As usual David you nailed it. Personally, I find that if my camera mojo is taking a little time out (as in I haven’t booked any work) I go and do something else creative. I write, find new yoga poses, sketch, anything that keeps that creative door open and challenges me. Sometimes it is good to take a break and go out and discover all those other parts of your creative self that make up the whole. Life is cyclic, work is cyclic and so is our creative vitality. The key is to keep challenging yourself. Keep digging deep and changing it up. You talk about what makes you lean in…well sometimes I think we need to lean in to ourselves. When things are tough and we have to look inward and dig deep sometimes what we find is really rather lovely.
There is a difference between an artist and a person who enjoys the creative process. The artist has ideas/visions, often to many, and too little time in his life to realize them all.
The block/frustration here is more about how that what.
The person who enjoys the creative process often struggles finding his muse.
i hadn’t picked up my ‘big’ camera for such a long time that i had to think hard about where i’d put it when i went to get it out again! and, because i was feeling a little lost without photo buddies to hang out with now i’ve moved back to nz, and not knowing in which direction to look, i started by simplifying: one camera and one lens for one month.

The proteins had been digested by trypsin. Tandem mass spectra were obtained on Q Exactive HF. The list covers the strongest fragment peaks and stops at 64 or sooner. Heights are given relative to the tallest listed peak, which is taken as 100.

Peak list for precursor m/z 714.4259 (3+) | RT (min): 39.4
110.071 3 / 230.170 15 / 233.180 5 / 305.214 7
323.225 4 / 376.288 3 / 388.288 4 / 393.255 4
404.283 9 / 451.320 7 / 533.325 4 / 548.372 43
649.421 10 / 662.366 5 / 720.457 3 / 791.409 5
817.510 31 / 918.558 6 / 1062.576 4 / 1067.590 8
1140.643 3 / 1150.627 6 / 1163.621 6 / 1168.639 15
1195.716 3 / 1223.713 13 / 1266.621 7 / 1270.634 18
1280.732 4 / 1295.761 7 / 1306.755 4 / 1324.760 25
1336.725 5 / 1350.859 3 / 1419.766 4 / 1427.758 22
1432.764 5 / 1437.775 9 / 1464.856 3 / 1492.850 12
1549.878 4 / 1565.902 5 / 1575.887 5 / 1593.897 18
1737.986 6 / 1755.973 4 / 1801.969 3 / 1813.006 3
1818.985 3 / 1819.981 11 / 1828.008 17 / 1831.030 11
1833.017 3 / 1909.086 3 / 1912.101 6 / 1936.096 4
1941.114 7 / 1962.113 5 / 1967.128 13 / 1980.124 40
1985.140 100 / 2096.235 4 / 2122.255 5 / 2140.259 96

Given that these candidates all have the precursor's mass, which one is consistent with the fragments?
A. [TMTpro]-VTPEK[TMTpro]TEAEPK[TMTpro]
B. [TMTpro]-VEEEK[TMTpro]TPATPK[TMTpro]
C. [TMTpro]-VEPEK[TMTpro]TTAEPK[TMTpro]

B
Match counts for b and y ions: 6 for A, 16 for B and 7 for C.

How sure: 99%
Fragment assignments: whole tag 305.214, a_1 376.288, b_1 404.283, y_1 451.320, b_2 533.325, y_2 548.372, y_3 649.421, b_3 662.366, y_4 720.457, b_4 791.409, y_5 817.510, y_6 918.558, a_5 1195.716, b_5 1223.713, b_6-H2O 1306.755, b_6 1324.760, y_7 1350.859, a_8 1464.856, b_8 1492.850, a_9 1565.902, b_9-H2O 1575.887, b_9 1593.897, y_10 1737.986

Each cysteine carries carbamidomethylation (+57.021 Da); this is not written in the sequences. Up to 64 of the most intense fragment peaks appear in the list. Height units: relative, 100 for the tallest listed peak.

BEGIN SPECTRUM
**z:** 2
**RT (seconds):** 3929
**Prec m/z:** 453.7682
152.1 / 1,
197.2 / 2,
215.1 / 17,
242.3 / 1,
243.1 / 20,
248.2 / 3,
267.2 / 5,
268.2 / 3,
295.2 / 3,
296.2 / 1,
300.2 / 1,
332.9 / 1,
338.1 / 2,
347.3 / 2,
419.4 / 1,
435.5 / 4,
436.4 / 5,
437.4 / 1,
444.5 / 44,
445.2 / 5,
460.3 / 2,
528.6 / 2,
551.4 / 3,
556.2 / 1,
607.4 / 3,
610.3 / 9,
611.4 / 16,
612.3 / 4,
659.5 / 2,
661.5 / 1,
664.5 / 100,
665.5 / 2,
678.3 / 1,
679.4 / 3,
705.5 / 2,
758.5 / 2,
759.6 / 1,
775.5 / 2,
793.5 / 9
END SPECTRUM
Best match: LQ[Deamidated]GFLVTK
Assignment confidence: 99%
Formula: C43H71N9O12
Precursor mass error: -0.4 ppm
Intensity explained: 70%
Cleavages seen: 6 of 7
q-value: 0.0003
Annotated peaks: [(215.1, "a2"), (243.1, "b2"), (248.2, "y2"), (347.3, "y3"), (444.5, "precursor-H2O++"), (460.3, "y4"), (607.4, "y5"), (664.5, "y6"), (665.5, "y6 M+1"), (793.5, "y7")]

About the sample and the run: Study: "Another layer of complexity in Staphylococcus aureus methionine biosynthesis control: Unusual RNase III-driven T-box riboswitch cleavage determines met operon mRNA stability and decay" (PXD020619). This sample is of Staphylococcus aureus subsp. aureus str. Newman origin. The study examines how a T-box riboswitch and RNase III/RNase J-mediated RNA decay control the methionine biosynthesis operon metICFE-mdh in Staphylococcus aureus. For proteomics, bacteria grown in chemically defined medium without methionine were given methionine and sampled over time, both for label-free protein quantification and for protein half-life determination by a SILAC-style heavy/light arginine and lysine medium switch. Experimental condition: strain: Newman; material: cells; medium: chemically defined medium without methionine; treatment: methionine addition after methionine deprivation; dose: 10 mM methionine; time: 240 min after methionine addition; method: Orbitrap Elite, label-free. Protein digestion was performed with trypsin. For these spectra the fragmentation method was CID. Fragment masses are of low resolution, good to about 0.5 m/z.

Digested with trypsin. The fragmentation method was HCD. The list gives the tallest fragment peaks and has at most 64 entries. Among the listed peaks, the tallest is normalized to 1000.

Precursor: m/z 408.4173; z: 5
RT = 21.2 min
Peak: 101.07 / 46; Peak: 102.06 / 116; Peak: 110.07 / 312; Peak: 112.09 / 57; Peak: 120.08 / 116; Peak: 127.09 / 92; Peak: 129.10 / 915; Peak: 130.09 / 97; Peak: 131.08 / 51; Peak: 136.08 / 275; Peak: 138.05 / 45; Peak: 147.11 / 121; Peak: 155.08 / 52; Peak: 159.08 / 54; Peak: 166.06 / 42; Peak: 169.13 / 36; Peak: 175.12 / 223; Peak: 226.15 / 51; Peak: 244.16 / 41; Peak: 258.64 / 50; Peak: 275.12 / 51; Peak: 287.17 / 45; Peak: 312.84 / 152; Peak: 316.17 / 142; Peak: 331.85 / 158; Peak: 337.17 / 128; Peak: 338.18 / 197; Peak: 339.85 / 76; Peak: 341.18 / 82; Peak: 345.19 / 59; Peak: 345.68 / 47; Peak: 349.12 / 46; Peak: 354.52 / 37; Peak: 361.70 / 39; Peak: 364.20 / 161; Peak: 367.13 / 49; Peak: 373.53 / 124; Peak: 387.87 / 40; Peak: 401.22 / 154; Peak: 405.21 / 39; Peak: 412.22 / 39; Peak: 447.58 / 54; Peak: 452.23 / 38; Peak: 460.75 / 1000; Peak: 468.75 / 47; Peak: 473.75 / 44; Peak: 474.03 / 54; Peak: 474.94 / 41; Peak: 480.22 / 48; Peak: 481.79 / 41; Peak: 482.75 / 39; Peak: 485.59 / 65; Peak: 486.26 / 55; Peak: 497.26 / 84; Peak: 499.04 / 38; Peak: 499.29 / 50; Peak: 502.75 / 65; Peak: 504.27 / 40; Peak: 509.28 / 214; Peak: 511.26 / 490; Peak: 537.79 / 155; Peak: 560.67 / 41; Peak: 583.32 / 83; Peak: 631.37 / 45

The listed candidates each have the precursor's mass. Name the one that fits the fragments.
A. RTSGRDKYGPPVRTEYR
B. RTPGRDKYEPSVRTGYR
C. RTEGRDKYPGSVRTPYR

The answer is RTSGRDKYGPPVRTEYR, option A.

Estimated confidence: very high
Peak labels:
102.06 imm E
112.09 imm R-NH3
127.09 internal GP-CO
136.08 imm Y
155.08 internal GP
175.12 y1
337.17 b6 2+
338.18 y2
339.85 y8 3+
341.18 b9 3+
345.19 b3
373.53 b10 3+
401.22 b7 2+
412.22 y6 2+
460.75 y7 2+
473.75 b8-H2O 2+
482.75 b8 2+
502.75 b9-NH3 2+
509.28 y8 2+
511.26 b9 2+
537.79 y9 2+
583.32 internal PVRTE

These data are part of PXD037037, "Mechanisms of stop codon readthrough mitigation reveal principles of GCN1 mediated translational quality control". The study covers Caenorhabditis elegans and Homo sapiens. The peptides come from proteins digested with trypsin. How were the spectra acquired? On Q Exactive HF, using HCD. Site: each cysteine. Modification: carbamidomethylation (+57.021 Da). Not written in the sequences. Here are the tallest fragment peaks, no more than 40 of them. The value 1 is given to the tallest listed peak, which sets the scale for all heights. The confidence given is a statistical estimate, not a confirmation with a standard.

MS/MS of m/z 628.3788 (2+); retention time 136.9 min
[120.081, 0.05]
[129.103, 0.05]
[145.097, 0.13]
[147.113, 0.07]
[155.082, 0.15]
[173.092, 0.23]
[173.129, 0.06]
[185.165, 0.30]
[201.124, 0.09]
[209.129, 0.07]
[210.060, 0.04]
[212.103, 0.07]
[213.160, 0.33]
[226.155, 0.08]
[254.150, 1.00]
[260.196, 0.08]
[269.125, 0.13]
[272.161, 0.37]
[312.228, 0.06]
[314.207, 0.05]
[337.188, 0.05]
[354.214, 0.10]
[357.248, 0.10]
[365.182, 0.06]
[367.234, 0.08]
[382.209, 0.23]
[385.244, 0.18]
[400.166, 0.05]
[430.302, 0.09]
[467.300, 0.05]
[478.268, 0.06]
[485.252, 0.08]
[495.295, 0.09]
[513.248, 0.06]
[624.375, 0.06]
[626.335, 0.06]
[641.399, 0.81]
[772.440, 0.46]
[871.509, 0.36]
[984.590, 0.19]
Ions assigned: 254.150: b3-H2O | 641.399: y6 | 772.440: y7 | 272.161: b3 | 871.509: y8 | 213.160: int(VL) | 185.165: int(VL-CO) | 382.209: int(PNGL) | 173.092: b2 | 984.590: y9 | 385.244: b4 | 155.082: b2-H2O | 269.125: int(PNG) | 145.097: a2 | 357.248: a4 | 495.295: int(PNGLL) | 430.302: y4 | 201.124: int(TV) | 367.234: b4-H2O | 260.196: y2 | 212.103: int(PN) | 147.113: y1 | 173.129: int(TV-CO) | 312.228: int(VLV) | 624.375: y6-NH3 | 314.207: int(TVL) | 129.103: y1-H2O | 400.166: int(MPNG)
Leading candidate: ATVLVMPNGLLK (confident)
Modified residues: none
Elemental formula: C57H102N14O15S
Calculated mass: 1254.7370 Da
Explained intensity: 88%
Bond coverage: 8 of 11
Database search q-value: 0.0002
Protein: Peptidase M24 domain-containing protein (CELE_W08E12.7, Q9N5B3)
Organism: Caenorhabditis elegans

i am almost at the end of the month and it’s been a really interesting process. one – because my days very often might look quite the same to someone observing them from any distance and two – because it’s made me remember that i LOVE photography… it’s been a great exercise in focusing on the project rather than the gear too.
it has me noticing things i’d forgotten (or neglected) to notice + it’s making me re-realise that there is magic in the ordinary if i just take time to really look.
I don’t want to sound smug, or like a “know it all,” or anything like that… however, for me, no matter the personal problems in my life or mind, I never feel “blocked,” or more precisely, if I do, the cure for me is always to just simply get to work, weather its going out and shooting, or opening up some images from a past shoot to view with new insight and skills picked up since then.
Bang! Block gone. Inspiration starts flowing again. I must admit, this was not always the case when I was much younger man, but now, after working as an artist for decades, work is the cure for
Many artists that I know that have reached a certain, uh…. “maturity” say it’s the same for them. 😉